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Home » 2. Kami (Deities) » Kami in Folk Religion
Daikunokami
[Daiku no kami]
A generic term for kami worshiped by woodworkers and carpenters (daiku). One of the typical figures worshiped by carpenters in the Kyoto and eastern Japan regions is the seventh-century imperial regent Shōtoku Taishi, based on the popular Taishi cult and the legend that he was in charge of supervising the carpenters who built the temple Hōryūji. Worship is frequently observed on the 17th day of January, May, and September, or on the 22nd day of Feburuary and October, on which days a "Taishi confraternity" (Taishikō) meets, and enjoys a meal before a hanging scroll depicting Shōtoku Taishi. In some areas a similar Daishikō is observed on the 23rd day of November in memory of the Japanese Buddhist saint Kōbō Daishi, and these meetings may be attended only by carpenters. Some attempts have been made to discriminate Daishikō from Taishikō, but in either event, both terms appear to have their origin in the term taishigami, namely the offspring ("prince") of a kami, and thus apparently originated in the worship of the taishigami which was believed to appear annually around the time of the winter solstice.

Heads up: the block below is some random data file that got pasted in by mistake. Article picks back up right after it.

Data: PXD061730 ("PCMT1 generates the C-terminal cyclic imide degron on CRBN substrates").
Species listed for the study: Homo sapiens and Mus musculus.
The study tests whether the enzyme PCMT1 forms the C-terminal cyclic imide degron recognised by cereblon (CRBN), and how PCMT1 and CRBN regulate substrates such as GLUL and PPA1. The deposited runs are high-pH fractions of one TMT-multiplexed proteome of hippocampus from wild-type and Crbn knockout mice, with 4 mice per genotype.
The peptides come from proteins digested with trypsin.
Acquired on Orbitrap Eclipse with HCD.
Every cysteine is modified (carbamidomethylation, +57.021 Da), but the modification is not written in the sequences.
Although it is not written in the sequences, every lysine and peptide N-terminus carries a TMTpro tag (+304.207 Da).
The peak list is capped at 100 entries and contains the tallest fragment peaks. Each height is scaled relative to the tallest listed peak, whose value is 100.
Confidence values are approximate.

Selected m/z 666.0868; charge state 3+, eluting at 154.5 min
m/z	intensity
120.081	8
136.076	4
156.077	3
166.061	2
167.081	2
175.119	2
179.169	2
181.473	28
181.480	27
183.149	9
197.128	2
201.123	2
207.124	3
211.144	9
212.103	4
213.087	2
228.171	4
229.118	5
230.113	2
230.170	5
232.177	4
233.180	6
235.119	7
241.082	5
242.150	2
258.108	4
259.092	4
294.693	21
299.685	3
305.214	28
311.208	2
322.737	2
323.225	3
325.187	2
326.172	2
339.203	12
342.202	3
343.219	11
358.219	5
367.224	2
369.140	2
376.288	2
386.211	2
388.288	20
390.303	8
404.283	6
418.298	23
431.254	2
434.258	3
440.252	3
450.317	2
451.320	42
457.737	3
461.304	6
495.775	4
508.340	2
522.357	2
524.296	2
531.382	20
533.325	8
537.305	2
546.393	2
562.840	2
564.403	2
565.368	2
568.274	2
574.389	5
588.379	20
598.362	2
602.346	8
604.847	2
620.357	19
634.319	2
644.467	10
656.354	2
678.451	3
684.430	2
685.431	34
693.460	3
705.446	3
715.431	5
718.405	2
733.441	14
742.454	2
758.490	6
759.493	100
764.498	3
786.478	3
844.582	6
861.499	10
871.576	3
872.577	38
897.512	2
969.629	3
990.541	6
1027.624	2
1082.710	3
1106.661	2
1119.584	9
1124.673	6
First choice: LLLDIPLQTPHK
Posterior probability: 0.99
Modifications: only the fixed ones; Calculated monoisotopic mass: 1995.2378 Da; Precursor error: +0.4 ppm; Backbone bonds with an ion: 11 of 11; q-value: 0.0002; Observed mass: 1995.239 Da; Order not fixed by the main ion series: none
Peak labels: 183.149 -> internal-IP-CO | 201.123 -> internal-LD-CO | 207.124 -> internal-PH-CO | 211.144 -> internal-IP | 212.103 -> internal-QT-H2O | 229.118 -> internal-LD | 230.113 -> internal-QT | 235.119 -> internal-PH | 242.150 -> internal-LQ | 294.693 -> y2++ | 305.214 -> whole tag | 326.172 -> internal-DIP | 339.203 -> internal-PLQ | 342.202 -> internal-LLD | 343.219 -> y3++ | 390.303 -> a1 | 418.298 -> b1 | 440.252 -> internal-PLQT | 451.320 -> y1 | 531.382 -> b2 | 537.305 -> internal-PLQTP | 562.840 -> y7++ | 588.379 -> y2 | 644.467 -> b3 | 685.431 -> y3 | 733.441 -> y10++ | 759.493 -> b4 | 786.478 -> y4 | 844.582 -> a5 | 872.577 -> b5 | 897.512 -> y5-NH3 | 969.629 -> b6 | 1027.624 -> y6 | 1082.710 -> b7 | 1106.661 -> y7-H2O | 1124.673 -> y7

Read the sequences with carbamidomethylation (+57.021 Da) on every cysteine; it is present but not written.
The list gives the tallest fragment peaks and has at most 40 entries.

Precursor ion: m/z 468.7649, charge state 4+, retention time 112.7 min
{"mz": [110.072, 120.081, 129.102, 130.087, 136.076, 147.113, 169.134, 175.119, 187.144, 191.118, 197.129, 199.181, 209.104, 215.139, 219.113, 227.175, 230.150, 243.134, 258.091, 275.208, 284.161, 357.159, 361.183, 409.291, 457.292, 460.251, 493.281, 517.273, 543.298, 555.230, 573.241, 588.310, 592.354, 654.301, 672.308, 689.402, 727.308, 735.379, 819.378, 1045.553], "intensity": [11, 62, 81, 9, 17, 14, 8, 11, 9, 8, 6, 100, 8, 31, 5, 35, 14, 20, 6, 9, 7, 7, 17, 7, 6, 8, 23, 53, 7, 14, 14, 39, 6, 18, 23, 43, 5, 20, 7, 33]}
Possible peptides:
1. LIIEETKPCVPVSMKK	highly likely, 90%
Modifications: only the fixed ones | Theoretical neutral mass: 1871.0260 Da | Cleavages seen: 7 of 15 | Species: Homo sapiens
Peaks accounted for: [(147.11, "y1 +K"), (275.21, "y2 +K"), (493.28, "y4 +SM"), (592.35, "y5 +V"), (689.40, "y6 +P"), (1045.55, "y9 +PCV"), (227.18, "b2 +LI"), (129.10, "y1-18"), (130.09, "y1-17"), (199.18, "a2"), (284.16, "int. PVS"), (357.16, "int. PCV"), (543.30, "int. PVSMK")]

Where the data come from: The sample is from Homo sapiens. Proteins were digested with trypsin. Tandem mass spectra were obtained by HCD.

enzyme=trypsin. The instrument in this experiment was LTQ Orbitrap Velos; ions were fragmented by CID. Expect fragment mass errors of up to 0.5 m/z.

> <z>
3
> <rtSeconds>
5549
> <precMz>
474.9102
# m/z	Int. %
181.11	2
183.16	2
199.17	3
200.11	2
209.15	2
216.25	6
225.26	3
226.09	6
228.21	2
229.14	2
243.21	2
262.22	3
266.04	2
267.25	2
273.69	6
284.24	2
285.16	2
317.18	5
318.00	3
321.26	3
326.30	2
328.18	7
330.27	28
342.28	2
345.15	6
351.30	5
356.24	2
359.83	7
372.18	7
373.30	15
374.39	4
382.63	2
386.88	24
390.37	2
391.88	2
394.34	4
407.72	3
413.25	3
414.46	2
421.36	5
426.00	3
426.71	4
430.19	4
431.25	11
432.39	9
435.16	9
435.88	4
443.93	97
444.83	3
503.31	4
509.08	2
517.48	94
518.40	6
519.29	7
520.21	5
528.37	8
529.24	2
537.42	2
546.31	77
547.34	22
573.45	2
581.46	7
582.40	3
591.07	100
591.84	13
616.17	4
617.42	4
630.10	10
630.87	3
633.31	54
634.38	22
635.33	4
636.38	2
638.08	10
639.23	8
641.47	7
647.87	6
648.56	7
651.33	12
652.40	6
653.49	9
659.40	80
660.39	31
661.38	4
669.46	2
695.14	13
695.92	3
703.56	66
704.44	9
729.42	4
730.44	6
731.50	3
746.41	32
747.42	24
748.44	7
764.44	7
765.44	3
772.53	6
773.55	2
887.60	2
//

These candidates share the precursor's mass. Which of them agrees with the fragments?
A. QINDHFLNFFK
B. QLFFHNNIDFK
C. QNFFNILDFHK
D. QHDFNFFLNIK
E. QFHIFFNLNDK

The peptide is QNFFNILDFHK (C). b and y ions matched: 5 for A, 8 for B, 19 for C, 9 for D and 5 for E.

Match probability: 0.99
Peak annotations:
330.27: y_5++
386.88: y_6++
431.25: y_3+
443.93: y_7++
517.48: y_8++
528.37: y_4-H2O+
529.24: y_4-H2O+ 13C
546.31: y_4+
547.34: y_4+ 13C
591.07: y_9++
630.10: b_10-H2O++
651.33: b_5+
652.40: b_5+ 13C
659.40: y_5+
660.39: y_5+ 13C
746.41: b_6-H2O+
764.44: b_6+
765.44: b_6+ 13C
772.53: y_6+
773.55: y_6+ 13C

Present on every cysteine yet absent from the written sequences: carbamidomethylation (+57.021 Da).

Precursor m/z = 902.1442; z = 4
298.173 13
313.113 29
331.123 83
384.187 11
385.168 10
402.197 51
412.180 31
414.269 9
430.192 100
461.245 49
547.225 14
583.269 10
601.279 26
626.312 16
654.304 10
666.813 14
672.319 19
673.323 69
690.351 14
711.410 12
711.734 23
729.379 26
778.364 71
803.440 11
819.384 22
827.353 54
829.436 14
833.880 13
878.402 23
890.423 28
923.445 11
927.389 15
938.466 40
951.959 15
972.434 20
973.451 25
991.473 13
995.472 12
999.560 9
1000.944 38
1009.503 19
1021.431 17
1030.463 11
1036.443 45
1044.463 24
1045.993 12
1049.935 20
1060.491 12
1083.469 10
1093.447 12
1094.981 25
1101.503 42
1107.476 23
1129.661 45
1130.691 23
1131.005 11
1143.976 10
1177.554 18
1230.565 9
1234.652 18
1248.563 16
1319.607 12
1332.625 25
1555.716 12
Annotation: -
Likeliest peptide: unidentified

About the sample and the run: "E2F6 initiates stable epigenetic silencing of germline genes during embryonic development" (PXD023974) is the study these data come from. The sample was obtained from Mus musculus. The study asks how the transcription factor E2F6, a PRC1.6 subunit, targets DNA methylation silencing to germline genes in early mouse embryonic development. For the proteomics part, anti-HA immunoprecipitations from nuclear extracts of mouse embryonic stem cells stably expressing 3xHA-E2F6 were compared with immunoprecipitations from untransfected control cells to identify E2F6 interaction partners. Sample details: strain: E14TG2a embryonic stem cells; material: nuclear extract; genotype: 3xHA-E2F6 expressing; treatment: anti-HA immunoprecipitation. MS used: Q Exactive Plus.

Further, in the Satsuma Peninsula of Kagoshima Prefecture, as well as on the islands of Amami and Okinawa, carpenters are called seku, with the result that the kami of carpentry is called seku no kami, and represented symbolically (see shintai) by rulers or long rods marked with a measuring scale. Legends of these area relate that seku no kami appear upon the occasion of rebuilding or rethatching of the sacred buildings called toneya or ashage which figure importantly in village ritual events.

-Iwai Hiroshi
"Establishment of a National Learning Institute for the Dissemination of Research on Shinto and Japanese Culture"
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